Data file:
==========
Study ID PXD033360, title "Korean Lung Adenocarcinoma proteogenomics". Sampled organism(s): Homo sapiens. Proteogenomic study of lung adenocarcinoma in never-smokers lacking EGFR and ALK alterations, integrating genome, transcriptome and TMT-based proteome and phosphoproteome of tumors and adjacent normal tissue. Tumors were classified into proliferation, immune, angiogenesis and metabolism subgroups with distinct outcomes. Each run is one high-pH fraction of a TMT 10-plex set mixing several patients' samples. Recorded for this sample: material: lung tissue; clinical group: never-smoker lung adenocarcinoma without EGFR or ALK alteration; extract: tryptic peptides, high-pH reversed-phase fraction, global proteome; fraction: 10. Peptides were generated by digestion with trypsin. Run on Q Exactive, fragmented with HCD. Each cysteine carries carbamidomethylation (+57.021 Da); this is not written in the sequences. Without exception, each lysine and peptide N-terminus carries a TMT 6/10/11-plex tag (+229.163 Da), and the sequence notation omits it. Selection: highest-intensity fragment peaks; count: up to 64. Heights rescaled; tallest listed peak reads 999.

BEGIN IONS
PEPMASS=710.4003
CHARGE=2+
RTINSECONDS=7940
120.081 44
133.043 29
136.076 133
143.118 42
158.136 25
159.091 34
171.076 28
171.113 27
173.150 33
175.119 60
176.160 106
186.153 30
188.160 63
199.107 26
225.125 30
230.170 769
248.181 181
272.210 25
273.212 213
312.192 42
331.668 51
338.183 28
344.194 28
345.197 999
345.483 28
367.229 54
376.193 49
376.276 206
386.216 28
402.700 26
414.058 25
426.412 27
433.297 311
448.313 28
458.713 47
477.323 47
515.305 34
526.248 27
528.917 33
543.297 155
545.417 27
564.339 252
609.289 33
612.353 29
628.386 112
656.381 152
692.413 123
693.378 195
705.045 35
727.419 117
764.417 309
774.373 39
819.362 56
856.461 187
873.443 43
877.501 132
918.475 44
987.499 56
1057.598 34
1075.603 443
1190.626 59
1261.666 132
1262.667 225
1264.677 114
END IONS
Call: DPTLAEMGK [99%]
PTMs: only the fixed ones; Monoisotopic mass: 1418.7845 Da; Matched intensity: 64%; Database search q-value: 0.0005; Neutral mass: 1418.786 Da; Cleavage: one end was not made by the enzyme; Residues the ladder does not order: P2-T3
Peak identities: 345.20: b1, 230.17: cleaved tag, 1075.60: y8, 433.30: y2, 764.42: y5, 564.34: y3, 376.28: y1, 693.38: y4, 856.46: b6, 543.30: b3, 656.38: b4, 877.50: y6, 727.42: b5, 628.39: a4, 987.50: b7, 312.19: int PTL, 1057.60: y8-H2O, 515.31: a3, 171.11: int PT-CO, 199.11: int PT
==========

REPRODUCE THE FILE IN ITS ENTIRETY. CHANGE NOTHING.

Study ID PXD033360, title "Korean Lung Adenocarcinoma proteogenomics". Sampled organism(s): Homo sapiens. Proteogenomic study of lung adenocarcinoma in never-smokers lacking EGFR and ALK alterations, integrating genome, transcriptome and TMT-based proteome and phosphoproteome of tumors and adjacent normal tissue. Tumors were classified into proliferation, immune, angiogenesis and metabolism subgroups with distinct outcomes. Each run is one high-pH fraction of a TMT 10-plex set mixing several patients' samples. Recorded for this sample: material: lung tissue; clinical group: never-smoker lung adenocarcinoma without EGFR or ALK alteration; extract: tryptic peptides, high-pH reversed-phase fraction, global proteome; fraction: 10. Peptides were generated by digestion with trypsin. Run on Q Exactive, fragmented with HCD. Each cysteine carries carbamidomethylation (+57.021 Da); this is not written in the sequences. Without exception, each lysine and peptide N-terminus carries a TMT 6/10/11-plex tag (+229.163 Da), and the sequence notation omits it. Selection: highest-intensity fragment peaks; count: up to 64. Heights rescaled; tallest listed peak reads 999.

BEGIN IONS
PEPMASS=710.4003
CHARGE=2+
RTINSECONDS=7940
120.081 44
133.043 29
136.076 133
143.118 42
158.136 25
159.091 34
171.076 28
171.113 27
173.150 33
175.119 60
176.160 106
186.153 30
188.160 63
199.107 26
225.125 30
230.170 769
248.181 181
272.210 25
273.212 213
312.192 42
331.668 51
338.183 28
344.194 28
345.197 999
345.483 28
367.229 54
376.193 49
376.276 206
386.216 28
402.700 26
414.058 25
426.412 27
433.297 311
448.313 28
458.713 47
477.323 47
515.305 34
526.248 27
528.917 33
543.297 155
545.417 27
564.339 252
609.289 33
612.353 29
628.386 112
656.381 152
692.413 123
693.378 195
705.045 35
727.419 117
764.417 309
774.373 39
819.362 56
856.461 187
873.443 43
877.501 132
918.475 44
987.499 56
1057.598 34
1075.603 443
1190.626 59
1261.666 132
1262.667 225
1264.677 114
END IONS
Call: DPTLAEMGK [99%]
PTMs: only the fixed ones; Monoisotopic mass: 1418.7845 Da; Matched intensity: 64%; Database search q-value: 0.0005; Neutral mass: 1418.786 Da; Cleavage: one end was not made by the enzyme; Residues the ladder does not order: P2-T3
Peak identities: 345.20: b1, 230.17: cleaved tag, 1075.60: y8, 433.30: y2, 764.42: y5, 564.34: y3, 376.28: y1, 693.38: y4, 856.46: b6, 543.30: b3, 656.38: b4, 877.50: y6, 727.42: b5, 628.39: a4, 987.50: b7, 312.19: int PTL, 1057.60: y8-H2O, 515.31: a3, 171.11: int PT-CO, 199.11: int PT